Sunday, December 29, 2013

Urban off-road bicycling: pdx

My mountain bike, an old Bridgestone MB-4, has been hanging on a hook since my last short-track race in July 2012. That's right, my short-tack bike has not been ridden in a year and a half. In fact, it still has the dust from that last race, a fine film of motocross powder that can barely been seen on the frame and rims. When I go to grab my city bike, sitting to one side, I sometimes have looked at my mountain bike and winced in shame and guilt.

But a plan is hatching in my brain, a plan that would allow me to ride off-road, have a good time doing it, and not have to depend on rides out of the city.

What if I look for off-road opportunities within Portland's city limits? Between the many side streets in Portland's eastside neighborhoods marked with "Roadway Not Improved" signs, the tiny skills park at one end of New Columbia, and Leif Erickson drive up in Forest Park, there really is no excuse for me to avoid off-road riding if I carve out regular time for it. And becuse it's all small stuff, short "courses" that aren't so technical as to be dangerous, I can use them simply to keep my off-road skills from contentedly packing up and flying to Reno.

I have another week of vacation, and the weather forecast calls for showers and temps in the high 40s during the day. I have some time this week to check out a couple of possibilities and hopefully establish some regular rides that I can pull out of my pocket when I need to go a shred a tiny bit. Will I race again? I don't know. It looks like I'll be invited back to Kansas again in June (the contract is being prepared and I should see it in January), so if I do race it will only be a few short-track races. But really, I find I'm less interested in racing and more interested in Just Riding for fun. I can't predict what kind of riding I'll be doing next summer, but I know that on Thursday morning this week, I'll be
taking a spin on a mountain bike with pumped-up tires and a freshly-oiled chain and seeing what kind of skills I've managed to hang onto after a year-plus of sticking to pavement.

(Special thanks to Joshua Bryant for suggesting a good route up to Forest Park.)

Wednesday, December 25, 2013

winter rides are sometimes the best rides

Winter rides at the end of the year are often some of the best rides I have.  

A few days ago, I had some time to ride and the weather had warmed up considerably from the cold snap of the last couple of weeks. So I headed out for an afternoon spin. Not knowing where I wanted to go, I headed south for a little while, puttering around the neighborhood, and then turned east. I knew I wanted to try and ride up Rocky Butte at least once, and I had not been there since late last winter. I also had not ridden as much or as hard this year, and I could feel it in my legs. So when I found myself at the base of the hill there was really only one thing to do: go up.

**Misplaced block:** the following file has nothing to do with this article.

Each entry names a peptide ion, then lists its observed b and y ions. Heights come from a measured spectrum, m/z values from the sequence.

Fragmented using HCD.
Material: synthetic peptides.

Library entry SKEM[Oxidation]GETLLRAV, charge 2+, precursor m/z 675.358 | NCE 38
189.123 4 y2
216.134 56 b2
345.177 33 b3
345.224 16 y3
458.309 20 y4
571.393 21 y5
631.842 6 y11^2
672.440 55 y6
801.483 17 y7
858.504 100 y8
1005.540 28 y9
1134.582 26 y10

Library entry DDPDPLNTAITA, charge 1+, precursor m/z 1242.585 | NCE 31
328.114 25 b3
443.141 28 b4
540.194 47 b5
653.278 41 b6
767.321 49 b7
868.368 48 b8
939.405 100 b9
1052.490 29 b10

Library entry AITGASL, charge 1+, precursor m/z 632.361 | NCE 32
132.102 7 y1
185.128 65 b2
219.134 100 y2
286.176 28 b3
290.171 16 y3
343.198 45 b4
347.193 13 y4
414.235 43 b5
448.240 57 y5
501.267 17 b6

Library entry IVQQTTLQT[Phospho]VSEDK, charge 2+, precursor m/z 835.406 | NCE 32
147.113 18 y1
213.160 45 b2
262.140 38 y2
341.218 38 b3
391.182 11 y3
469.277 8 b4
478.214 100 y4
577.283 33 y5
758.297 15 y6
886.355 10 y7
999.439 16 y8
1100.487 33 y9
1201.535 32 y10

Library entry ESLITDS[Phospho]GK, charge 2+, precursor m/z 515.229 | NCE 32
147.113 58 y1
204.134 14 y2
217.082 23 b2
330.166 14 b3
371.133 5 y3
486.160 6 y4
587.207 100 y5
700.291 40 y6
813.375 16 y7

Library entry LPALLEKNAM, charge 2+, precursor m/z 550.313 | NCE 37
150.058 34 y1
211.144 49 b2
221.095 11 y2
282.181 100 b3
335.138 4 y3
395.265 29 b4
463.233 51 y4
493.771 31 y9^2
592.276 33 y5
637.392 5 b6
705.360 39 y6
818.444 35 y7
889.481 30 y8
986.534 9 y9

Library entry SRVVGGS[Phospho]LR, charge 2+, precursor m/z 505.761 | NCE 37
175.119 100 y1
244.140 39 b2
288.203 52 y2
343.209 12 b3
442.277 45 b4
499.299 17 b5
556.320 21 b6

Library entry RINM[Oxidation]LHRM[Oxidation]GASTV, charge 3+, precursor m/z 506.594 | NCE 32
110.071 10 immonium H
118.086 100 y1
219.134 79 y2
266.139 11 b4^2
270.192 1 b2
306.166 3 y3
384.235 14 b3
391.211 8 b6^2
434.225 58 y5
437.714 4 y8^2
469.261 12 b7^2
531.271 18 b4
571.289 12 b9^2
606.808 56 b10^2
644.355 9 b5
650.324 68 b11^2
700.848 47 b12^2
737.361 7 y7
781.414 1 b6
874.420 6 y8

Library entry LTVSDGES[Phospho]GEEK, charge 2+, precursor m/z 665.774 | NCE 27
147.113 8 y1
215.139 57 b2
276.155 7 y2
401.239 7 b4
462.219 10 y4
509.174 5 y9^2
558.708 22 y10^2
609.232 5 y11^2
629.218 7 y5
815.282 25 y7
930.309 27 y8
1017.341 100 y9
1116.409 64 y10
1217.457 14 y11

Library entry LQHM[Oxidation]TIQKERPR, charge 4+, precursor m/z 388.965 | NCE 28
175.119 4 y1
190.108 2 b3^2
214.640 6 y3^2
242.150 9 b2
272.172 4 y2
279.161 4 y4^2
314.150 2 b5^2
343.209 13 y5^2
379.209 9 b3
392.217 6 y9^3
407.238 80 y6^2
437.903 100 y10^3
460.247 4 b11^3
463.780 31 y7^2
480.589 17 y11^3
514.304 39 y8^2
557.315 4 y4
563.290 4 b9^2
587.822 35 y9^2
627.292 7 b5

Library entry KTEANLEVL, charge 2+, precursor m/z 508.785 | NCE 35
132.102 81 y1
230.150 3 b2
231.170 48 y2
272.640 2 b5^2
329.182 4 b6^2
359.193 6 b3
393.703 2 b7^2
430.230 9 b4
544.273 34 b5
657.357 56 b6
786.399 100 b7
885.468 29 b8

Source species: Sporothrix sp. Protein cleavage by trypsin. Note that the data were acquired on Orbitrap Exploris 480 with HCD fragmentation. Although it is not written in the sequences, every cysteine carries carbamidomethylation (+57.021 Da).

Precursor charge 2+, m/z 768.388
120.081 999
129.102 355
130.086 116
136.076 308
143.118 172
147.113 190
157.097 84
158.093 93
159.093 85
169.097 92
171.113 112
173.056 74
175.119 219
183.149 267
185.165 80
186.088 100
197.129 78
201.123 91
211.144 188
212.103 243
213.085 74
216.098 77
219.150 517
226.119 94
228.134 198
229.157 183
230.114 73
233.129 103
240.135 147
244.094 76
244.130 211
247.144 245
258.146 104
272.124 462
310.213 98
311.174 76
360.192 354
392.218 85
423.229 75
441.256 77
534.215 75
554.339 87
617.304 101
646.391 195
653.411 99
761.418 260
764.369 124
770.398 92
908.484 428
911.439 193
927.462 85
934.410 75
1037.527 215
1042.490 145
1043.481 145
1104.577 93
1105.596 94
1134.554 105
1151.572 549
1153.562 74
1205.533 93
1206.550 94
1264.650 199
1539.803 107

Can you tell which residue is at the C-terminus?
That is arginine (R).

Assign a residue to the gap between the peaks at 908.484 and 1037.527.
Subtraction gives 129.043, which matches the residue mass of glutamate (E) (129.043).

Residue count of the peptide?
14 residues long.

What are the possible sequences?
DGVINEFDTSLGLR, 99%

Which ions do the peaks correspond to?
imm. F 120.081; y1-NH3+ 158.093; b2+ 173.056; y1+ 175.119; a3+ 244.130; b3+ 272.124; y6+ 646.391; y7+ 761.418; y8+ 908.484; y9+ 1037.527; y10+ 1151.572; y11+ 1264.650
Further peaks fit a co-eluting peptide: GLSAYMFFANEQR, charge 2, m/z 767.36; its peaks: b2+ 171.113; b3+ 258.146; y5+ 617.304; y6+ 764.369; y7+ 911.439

It was harder than I thought, and easier. Harder because I did have to stop and walk my bike a couple of times. Easier because once I got into a groove, I managed to stay on the bike and keep pedaling. I was rewarded at the top with spectacular views, and a brief encounter with an enormous hawk.

This morning, I enjoyed another cold-weather ride, this time with more sun, in and around a great deal of inner N/NE Portland. This was my annual Christmas Morning Ride, a tradition I've maintained since Jr. high school when I realized that I could ride like an idiot on streets that were virtually deserted, and there'd be no one around to stop me. (Well, one year a policemen pulled me over after watching me weave back and forth across four empty lanes on East Burnside in Gresham, Oregon; I was sixteen and he wanted to know why I wasn't home opening Christmas gifts. Once I explained my rationale -- and that I was Jewish -- he let me off with a warning and told me to get my butt home before I froze to death -- it was below freezing that morning.)

As in years past, I enjoyed a mellow ride on nearly-empty streets, hard winter sunshine and dry weather, with a high of around 40F. Home how, and basking in the afterglow of a cold winter ride. May all your rides in 2014 be as satisfying and enjoyable as these.

Tuesday, December 24, 2013

laugh-o-the-week: saddle covers

Today on eBay, this priceless Carradice Saddle cover:

When I worked at Citybikes, we sold these things for about twenty bucks each. When we could get them. carradice was notorious for filling only parts of large orders to shops. We'd order fifteen saddlebags, ten Bike Bureaus and  dozen saddle covers, and nine months later we might receive a third of the order. So I get the whole scarcity thing.